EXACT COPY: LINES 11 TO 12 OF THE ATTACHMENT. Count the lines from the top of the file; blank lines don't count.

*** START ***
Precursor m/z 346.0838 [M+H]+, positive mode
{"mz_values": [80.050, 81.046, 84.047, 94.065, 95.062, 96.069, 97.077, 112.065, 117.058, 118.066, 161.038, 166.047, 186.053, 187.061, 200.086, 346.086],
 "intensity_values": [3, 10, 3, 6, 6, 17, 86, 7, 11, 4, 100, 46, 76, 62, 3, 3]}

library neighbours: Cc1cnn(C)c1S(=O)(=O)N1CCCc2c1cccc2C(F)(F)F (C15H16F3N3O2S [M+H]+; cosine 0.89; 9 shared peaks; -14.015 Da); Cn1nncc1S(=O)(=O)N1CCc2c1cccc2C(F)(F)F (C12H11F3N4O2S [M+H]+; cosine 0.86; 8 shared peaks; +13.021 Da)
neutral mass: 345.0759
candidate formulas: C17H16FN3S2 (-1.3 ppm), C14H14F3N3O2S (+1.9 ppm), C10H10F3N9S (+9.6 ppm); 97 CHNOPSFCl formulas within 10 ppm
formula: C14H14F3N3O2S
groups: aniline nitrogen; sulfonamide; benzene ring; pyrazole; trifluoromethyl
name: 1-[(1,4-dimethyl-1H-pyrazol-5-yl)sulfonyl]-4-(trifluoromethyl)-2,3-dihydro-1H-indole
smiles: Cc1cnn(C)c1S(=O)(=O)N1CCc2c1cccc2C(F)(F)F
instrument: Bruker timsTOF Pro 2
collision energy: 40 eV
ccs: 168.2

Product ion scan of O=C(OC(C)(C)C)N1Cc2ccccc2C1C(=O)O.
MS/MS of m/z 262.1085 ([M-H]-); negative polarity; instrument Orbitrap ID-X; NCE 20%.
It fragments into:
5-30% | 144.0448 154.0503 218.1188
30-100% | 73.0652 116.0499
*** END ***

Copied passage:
instrument: Bruker timsTOF Pro 2
collision energy: 40 eV